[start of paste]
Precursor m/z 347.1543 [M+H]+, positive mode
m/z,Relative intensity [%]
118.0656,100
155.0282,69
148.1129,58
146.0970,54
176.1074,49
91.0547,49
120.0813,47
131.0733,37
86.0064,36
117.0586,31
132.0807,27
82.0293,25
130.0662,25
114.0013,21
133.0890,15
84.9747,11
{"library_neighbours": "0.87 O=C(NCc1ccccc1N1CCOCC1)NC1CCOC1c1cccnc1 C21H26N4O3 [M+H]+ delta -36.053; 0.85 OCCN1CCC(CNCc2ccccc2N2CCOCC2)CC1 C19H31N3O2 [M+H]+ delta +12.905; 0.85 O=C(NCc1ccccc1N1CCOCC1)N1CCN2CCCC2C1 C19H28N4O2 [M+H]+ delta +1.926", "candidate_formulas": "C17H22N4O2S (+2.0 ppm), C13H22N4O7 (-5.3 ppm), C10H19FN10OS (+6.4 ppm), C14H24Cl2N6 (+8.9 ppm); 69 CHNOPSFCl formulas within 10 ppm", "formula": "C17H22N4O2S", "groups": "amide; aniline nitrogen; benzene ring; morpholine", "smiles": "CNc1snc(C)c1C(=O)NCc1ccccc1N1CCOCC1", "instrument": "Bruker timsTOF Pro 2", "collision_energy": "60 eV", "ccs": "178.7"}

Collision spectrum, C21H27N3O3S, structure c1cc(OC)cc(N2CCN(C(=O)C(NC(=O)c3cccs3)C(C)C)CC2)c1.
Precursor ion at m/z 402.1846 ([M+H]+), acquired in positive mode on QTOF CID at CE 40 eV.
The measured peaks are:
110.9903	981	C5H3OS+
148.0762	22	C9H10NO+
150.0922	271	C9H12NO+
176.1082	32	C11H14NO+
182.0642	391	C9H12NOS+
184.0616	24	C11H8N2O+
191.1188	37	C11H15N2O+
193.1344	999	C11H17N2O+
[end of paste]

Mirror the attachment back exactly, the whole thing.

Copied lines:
Precursor m/z 347.1543 [M+H]+, positive mode
m/z,Relative intensity [%]
118.0656,100
155.0282,69
148.1129,58
146.0970,54
176.1074,49
91.0547,49
120.0813,47
131.0733,37
86.0064,36
117.0586,31
132.0807,27
82.0293,25
130.0662,25
114.0013,21
133.0890,15
84.9747,11
{"library_neighbours": "0.87 O=C(NCc1ccccc1N1CCOCC1)NC1CCOC1c1cccnc1 C21H26N4O3 [M+H]+ delta -36.053; 0.85 OCCN1CCC(CNCc2ccccc2N2CCOCC2)CC1 C19H31N3O2 [M+H]+ delta +12.905; 0.85 O=C(NCc1ccccc1N1CCOCC1)N1CCN2CCCC2C1 C19H28N4O2 [M+H]+ delta +1.926", "candidate_formulas": "C17H22N4O2S (+2.0 ppm), C13H22N4O7 (-5.3 ppm), C10H19FN10OS (+6.4 ppm), C14H24Cl2N6 (+8.9 ppm); 69 CHNOPSFCl formulas within 10 ppm", "formula": "C17H22N4O2S", "groups": "amide; aniline nitrogen; benzene ring; morpholine", "smiles": "CNc1snc(C)c1C(=O)NCc1ccccc1N1CCOCC1", "instrument": "Bruker timsTOF Pro 2", "collision_energy": "60 eV", "ccs": "178.7"}

Collision spectrum, C21H27N3O3S, structure c1cc(OC)cc(N2CCN(C(=O)C(NC(=O)c3cccs3)C(C)C)CC2)c1.
Precursor ion at m/z 402.1846 ([M+H]+), acquired in positive mode on QTOF CID at CE 40 eV.
The measured peaks are:
110.9903	981	C5H3OS+
148.0762	22	C9H10NO+
150.0922	271	C9H12NO+
176.1082	32	C11H14NO+
182.0642	391	C9H12NOS+
184.0616	24	C11H8N2O+
191.1188	37	C11H15N2O+
193.1344	999	C11H17N2O+